As is discussed above, the Intel x86 architecture contains different modes of operation. In “real mode” and “v-8086 mode,” the processor can only set the offset field in the hidden part to the value of the selector multiplied by sixteen. In “protected mode,” however, the selector is an index into the global descriptor table (GDT) or local descriptor table (LDT). When the segment register is assigned, the offset, limit and access bits are loaded from these tables, which are stored in memory. As part of this operation, the Intel x86-based systems use a technique known as “segment caching.”

Segment caching is a property of the architecture that states that the contents of the segment registers, including the hidden parts, are not modified by a change of mode of operation between real and protected mode and by a modification of the global and local descriptor tables. In other words, the processor defines a caching semantic according to which it goes to the GDT or LDT only explicitly, that is, once a segment is loaded, the hardware processor refers to the contents of the segment's hidden part without further reference to the descriptor tables. The processor can, for example, load a segment in protected mode at index 8 in the global descriptor table and then modify the contents in memory at index 8 in that table. This modification of the descriptor in memory has no impact on the content of the segment register. A segment is then defined to be “non-reversible” if either the processor is currently in a different mode than it was at the time the segment was loaded, or is in protected mode when the hidden part of the segment differs from the current value in memory of the corresponding descriptor.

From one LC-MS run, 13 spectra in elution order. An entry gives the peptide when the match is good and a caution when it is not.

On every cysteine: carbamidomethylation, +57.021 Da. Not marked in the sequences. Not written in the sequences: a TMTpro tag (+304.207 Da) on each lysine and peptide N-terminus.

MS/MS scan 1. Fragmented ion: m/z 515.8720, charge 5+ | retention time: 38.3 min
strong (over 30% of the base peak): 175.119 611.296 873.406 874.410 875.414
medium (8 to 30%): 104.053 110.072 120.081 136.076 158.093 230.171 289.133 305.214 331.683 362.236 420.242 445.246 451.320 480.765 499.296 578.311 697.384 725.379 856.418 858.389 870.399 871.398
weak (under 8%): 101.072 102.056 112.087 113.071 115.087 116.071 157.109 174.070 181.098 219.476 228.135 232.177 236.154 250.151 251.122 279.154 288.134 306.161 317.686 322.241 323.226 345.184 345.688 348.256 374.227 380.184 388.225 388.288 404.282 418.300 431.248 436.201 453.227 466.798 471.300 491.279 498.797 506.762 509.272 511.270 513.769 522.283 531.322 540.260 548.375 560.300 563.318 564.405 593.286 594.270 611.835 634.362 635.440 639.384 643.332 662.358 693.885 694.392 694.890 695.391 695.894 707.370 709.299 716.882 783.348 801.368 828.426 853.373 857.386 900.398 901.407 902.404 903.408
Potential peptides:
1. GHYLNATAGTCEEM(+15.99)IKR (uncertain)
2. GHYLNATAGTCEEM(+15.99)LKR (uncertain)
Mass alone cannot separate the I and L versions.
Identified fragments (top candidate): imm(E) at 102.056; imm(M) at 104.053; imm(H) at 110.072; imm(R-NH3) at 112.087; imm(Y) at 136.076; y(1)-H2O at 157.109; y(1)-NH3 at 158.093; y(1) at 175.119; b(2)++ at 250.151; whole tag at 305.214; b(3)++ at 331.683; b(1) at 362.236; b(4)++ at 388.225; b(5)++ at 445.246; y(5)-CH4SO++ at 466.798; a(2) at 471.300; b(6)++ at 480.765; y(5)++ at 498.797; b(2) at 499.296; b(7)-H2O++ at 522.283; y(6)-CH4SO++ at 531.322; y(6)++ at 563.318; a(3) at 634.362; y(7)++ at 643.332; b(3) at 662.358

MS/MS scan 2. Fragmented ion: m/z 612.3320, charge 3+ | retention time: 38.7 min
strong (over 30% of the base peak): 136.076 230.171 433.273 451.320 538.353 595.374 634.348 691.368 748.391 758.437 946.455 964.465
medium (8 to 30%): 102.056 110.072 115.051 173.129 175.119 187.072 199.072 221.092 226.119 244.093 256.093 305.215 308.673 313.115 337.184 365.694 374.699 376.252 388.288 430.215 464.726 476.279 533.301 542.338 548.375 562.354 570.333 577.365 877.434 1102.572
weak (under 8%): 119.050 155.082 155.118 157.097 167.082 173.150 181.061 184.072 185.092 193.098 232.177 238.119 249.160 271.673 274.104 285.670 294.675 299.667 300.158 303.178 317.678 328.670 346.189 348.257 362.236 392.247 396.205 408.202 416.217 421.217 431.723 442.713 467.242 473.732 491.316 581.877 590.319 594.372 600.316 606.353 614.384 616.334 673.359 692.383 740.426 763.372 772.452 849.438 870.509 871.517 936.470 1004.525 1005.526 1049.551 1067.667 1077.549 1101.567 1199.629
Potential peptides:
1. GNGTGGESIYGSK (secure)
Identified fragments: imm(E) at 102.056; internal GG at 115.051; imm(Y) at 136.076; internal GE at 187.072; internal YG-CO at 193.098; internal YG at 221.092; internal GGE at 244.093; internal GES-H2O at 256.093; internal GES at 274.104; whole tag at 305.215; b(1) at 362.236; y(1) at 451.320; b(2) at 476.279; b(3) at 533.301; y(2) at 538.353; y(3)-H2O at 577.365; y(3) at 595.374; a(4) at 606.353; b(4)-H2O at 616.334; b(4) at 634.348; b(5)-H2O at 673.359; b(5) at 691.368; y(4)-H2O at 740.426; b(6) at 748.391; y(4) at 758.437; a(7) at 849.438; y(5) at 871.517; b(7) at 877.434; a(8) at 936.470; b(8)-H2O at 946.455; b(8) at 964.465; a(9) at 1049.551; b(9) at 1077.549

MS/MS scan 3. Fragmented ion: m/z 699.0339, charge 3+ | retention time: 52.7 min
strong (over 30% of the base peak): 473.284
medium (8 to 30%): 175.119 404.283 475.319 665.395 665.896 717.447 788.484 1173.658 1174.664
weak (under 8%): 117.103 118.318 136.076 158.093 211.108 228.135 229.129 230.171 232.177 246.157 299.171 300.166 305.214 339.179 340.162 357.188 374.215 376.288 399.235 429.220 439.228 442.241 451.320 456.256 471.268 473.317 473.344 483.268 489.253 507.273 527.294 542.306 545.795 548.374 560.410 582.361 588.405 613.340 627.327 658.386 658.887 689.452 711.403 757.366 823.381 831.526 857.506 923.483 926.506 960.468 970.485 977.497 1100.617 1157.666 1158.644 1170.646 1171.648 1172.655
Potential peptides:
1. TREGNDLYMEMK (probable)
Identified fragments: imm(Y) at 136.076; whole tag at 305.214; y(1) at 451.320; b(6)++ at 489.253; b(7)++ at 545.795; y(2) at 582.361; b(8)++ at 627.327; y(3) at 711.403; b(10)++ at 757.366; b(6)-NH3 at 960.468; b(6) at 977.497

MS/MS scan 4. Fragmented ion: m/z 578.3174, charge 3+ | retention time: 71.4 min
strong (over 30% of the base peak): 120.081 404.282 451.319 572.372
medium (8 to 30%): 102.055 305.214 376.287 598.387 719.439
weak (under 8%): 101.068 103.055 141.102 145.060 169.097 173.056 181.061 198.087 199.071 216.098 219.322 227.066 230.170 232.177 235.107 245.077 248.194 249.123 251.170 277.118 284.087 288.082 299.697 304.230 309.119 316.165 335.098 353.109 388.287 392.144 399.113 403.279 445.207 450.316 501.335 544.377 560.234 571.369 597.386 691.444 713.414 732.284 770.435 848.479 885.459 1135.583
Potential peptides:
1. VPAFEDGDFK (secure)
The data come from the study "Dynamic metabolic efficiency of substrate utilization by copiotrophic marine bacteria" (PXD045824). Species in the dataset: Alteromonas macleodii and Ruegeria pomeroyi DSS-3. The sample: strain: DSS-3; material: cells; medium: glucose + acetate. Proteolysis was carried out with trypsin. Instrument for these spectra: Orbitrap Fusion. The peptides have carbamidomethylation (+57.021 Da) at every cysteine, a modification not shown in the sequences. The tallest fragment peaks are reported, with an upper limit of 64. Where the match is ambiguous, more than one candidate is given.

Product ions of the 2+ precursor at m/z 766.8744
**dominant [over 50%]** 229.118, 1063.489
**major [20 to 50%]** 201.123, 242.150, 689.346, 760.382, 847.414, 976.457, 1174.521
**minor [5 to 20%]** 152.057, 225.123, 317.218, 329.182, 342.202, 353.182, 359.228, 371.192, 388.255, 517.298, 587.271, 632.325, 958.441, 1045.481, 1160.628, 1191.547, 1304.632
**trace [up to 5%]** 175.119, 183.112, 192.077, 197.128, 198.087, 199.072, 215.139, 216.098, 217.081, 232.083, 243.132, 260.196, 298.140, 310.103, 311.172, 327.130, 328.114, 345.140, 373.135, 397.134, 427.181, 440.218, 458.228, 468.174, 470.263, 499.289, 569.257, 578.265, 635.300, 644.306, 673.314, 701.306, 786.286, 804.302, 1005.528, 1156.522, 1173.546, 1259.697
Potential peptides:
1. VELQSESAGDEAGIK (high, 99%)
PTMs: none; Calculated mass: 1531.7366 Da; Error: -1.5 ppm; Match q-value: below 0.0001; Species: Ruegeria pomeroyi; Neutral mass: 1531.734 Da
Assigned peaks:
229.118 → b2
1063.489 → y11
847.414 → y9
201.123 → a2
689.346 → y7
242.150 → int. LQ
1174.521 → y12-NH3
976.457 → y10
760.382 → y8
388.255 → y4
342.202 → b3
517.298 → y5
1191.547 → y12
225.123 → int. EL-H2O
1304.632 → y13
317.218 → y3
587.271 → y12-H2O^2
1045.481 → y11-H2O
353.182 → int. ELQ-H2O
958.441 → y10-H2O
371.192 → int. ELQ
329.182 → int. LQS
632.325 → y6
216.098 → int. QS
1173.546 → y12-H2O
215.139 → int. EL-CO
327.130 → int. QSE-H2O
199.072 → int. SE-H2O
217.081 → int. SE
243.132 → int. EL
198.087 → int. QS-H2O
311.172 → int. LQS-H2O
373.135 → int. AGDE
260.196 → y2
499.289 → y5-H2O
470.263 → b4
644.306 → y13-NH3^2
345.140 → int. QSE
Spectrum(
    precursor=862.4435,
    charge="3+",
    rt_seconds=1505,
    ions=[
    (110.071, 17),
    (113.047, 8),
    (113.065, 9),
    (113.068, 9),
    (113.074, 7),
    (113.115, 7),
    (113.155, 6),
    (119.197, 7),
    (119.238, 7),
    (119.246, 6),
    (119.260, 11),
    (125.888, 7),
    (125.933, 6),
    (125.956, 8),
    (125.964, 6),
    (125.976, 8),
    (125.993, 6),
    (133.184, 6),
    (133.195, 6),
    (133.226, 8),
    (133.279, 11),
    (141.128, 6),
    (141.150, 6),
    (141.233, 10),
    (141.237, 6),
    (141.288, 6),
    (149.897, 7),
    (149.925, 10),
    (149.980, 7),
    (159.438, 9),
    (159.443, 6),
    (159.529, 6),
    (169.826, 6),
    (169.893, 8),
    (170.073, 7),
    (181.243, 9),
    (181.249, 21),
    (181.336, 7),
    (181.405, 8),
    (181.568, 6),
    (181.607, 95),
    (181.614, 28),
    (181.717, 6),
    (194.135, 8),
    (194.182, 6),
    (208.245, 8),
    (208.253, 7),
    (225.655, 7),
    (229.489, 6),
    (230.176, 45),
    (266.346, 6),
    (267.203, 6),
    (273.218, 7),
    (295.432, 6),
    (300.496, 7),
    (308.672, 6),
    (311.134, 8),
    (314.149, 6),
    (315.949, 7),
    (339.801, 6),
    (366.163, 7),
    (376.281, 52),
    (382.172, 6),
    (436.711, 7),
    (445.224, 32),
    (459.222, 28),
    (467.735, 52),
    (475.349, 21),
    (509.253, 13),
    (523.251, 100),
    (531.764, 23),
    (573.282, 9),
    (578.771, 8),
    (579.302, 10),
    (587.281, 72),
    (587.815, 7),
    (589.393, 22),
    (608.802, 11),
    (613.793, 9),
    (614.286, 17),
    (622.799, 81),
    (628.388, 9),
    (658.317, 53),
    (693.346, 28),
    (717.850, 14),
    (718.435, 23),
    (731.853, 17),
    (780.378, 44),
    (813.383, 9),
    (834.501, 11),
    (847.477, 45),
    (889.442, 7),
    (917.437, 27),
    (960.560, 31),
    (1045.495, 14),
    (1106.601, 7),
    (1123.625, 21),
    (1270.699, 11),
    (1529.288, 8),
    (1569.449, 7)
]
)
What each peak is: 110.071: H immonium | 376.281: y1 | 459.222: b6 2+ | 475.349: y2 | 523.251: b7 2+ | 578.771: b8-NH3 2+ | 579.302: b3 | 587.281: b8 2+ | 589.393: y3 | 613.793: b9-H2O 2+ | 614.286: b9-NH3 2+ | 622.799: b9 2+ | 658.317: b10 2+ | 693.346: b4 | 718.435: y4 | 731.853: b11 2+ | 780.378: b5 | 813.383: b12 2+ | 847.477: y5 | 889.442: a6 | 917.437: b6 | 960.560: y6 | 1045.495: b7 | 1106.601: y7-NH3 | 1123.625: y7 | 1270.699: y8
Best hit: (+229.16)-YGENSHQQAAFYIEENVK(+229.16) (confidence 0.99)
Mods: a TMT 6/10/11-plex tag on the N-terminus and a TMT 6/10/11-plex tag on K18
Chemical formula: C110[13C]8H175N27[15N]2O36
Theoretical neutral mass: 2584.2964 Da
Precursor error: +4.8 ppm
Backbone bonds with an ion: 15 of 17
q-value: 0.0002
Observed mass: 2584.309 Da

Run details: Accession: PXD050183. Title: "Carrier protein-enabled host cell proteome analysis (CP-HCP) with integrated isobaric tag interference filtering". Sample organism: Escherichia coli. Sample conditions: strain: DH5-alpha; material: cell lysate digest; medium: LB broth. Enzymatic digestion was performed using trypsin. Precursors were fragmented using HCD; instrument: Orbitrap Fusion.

Segment caching has significant implications for the virtualization of the architecture. One of the requirements of the virtual machine monitor according to the invention is the ability to handle traps (exceptions and interrupts) transparently to the execution of the virtual machine. On a segmented architecture, however, a trap will necessarily cause certain segments to be saved and replaced. If that segment is non- reversible at the time, then the VMM will be unable to restore it, since no copies of the hidden descriptor exist in memory. The manner in which the invention overcomes this problem is through the use of shadow descriptor tables. This is illustrated and described below.

Example of Segment Non-Reversibility